The North/South divide in Côte d'Ivoire again serves as the backdrop for Far from my father, published in 2010 before the upheavals of 2011, but this time the story is firmly anchored in reality, and situated in Abidjan after the rebellion of 2002. On top of this initial division, the separation between the Self and the Other is internalised within the protagonist's own mind. After the death of her father, Nina, born from a French mother and an Ivorian father, finds herself torn between modernity and tradition, between her Western and African heritages. Nina feels "far" from this father; different from her family; unwelcome in her own country. The character of Nina is placed in an in-between situation, reminiscent of Homi Bhabha's interstice (30), highlighted by the configuration of secondary characters amongst whom she evolves. It should be noted that the family, with its internal divisions and conflicts, becomes a trope for the nation in this text, and indeed in all three the texts, as in other African novels written by women (Toivanen 99-126). Frequent references to the political problems of Côte d'Ivoire broaden the scope of the intrigue to a questioning of the post-colonial Ivorian state.


Ideals of healing and perspectives of hope

Tadjo herself makes no secret of the fact that she is committed to overcome division and to open up possibilities for hope: "You look beyond destruction to let life in again," (Conversation) observes the author in the interview on The Blind Kingdom. The question arises as to how Tadjo achieves this in her texts, without resorting to what Dominick LaCapra (154) would call a redemptive narrative.

In all three texts, Tadjo presents the reader with two main sources of renewal: on the one hand the importance of rethinking traditions, and, on the other hand, drawing on cultural heritage. They are profoundly interconnected, as the following examples will show.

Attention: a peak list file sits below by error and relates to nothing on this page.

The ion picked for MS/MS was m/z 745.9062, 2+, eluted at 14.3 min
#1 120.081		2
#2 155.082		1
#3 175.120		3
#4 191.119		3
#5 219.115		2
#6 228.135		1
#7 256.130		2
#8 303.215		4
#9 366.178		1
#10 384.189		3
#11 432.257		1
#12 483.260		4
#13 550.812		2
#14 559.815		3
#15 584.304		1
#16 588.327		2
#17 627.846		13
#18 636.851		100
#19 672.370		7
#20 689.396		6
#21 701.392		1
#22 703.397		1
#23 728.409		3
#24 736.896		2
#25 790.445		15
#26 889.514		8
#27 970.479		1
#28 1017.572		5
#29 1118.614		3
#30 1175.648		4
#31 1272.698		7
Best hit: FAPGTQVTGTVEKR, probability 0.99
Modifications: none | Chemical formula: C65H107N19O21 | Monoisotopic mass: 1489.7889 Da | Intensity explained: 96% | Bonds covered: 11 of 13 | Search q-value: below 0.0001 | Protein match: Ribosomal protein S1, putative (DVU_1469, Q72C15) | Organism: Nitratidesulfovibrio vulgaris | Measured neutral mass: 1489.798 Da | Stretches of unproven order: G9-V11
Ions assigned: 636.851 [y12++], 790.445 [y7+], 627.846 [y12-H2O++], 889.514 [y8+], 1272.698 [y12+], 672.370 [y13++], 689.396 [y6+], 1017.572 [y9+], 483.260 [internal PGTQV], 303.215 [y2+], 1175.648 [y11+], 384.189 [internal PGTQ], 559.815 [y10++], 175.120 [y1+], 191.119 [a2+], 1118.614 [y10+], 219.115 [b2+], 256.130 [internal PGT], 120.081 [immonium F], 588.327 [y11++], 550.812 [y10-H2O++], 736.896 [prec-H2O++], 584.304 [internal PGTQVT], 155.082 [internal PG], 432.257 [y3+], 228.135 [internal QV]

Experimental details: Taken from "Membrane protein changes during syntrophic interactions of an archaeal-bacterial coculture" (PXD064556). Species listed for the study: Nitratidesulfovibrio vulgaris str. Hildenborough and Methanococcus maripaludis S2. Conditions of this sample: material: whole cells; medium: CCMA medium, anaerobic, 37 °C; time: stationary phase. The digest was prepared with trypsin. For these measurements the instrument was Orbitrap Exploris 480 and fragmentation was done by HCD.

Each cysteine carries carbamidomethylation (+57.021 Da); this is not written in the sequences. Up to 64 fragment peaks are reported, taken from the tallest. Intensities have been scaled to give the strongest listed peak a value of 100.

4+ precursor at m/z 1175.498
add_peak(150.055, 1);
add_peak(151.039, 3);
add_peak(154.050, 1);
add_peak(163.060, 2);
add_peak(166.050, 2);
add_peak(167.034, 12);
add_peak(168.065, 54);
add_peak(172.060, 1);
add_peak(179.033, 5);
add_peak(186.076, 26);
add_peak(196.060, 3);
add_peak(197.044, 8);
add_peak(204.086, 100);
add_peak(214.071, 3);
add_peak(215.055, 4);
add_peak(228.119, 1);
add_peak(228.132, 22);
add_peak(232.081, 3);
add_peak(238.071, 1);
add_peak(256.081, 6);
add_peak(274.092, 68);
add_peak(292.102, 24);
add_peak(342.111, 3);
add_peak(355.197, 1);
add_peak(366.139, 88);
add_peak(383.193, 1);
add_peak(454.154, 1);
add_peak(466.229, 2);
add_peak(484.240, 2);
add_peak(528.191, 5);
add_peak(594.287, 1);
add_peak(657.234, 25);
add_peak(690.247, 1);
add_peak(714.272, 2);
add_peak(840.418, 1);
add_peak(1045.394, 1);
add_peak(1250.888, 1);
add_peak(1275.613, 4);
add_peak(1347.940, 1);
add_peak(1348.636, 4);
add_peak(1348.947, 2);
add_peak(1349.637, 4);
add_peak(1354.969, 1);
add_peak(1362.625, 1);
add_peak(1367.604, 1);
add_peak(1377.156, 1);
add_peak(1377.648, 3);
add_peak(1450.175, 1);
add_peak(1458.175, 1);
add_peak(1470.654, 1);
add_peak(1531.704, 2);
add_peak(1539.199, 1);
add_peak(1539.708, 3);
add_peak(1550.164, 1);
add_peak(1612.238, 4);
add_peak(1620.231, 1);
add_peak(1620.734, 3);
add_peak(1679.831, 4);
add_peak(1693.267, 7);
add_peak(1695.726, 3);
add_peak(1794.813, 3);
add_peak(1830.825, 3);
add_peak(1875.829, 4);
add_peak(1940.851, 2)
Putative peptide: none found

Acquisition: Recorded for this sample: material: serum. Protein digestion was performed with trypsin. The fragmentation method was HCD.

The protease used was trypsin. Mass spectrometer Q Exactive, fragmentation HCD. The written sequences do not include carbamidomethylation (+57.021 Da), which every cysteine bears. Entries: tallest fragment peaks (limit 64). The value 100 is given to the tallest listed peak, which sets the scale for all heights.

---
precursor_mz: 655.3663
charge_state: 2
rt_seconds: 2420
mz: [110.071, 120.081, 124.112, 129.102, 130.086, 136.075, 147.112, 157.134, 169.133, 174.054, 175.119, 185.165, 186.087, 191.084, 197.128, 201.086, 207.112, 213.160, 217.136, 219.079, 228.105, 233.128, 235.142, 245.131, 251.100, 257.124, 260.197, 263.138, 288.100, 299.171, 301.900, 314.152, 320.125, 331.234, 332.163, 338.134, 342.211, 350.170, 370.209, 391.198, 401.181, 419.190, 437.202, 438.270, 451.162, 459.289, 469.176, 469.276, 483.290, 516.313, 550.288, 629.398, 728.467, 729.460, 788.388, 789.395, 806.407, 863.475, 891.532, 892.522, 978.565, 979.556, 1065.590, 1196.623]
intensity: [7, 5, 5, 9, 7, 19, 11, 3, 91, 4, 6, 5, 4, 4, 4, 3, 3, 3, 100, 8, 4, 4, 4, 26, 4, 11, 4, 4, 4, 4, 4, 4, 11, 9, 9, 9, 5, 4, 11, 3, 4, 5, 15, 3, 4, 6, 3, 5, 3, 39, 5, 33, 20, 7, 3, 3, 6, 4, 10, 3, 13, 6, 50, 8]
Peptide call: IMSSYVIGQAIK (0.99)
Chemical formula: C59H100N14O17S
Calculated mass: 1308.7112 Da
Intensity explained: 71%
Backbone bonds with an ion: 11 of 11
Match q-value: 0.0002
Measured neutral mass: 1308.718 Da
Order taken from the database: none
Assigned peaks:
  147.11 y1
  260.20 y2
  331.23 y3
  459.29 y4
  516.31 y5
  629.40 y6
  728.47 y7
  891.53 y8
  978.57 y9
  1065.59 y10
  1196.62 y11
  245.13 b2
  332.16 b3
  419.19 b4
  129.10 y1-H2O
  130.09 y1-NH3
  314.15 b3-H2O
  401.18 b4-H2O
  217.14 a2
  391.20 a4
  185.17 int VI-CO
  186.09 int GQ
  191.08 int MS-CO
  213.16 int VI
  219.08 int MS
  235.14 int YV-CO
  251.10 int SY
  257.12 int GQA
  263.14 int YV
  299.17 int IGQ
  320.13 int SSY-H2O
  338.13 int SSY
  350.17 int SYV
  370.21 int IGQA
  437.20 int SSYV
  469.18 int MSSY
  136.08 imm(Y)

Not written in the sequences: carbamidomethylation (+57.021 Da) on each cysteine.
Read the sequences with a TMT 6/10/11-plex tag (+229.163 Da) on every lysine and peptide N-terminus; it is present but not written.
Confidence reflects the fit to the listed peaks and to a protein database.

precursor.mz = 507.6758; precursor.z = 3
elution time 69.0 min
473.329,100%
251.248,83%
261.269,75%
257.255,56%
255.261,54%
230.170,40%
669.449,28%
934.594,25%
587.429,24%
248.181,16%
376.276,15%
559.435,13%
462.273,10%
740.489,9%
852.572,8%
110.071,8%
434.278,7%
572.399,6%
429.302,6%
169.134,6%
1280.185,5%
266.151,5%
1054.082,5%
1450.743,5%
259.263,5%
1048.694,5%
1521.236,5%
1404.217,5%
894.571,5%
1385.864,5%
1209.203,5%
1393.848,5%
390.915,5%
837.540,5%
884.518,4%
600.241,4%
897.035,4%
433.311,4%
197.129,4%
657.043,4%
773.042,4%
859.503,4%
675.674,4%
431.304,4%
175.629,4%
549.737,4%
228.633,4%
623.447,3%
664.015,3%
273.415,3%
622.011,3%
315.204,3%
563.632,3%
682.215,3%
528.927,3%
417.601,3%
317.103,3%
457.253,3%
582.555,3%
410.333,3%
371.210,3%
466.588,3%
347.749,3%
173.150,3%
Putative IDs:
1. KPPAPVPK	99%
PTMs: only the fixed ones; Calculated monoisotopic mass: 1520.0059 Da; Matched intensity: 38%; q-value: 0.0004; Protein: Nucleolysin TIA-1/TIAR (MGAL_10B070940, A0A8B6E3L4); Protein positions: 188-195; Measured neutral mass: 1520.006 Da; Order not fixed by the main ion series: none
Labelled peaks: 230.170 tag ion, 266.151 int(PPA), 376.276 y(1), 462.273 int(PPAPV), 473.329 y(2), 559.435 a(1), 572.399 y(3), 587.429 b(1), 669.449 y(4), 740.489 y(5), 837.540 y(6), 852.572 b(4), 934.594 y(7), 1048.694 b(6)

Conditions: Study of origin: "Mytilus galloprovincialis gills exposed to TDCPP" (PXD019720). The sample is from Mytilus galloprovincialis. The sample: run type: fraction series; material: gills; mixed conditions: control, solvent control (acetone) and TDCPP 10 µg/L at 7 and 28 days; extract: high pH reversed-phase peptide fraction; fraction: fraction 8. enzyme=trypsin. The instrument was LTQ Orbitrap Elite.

In The Blind Kingdom a sorcerer orders Akissi to let herself be impregnated by "a man [...] who will come to see many things at once" (note vision versus blindness) but most importantly a man who "will rethink our traditions without negating them" (94-5), like the author herself. It turns out that this man is Karim, Akissi's lover, who comes from the realm of the Sighted. Akissi falls pregnant, an image of full commitment to truth (Conversation) according to Tadjo, thus fulfilling the old sorcerer's prediction that she will become the carrier "of great hope: a new generation who will set energy free, open closed doors and create new paths" (Blind Kingdom 95). Moreover, in The Blind Kingdom the importance of cultural heritage as a source to be drawn upon becomes apparent in the role of prophets, sorcerers, chants and rites that go together with the belief in an invisible world beyond reality, characteristic of African animism. In the Great North the old man who performs rites of initiation on Akissi to cure her from her blindness, calls on "all the invisible beings living in the holy forest. He calls on the founders of the village, on the Ancestors, the guardians of secrets" (Blind Kingdom 92). Tadjo herself quotes this passage to make a plea for not merely doing away with these forms-dare I say-of indigenous knowledge because that "would erase a whole new range of possibilities" (Invisibility 3). After Akissi's initiation and her new insight into the problems of her father's reign, she returns, joins Karim and falls pregnant. Tadjo doesn't present the reader with an unequivocal victory of Vision over Blindness. In fact the text underscores the complexity of choices and the hardships to be endured in the process of opposing oppression. The text finally juxtaposes Karim's death-he is hanged-to the start of Akissi's contractions. The story ends with the disappearance of the bats and a potential sign of hope in the birth of twins, a boy and a girl (signaling gender equality), who embody a new generation capable of representing the vision to go beyond the original divisions.